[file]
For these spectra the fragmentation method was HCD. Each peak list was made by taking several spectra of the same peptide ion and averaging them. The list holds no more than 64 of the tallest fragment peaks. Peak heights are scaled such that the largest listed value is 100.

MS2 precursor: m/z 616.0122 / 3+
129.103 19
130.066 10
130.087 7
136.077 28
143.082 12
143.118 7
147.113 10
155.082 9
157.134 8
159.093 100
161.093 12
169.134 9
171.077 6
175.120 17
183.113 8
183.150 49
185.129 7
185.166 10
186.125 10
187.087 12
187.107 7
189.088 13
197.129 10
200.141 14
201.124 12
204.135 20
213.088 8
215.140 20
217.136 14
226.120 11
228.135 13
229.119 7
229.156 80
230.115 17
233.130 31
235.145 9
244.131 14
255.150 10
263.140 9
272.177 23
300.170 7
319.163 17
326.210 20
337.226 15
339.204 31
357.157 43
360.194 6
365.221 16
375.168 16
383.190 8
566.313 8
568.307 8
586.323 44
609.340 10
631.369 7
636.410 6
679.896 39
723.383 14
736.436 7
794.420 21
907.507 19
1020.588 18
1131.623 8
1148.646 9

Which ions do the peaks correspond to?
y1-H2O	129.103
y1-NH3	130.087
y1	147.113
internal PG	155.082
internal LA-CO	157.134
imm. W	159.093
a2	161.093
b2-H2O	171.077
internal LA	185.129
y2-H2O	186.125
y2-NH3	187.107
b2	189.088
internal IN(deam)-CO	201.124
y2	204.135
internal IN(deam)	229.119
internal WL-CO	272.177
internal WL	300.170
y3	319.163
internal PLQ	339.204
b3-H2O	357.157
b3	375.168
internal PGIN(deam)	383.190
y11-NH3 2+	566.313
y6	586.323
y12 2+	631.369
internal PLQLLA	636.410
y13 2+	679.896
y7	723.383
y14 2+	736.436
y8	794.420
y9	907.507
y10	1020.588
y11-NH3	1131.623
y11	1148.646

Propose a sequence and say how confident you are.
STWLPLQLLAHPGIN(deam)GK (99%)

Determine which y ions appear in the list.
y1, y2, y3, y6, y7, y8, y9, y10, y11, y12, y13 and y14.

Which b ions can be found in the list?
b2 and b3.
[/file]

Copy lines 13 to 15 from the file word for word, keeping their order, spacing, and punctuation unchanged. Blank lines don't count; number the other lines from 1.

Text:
161.093 12
169.134 9
171.077 6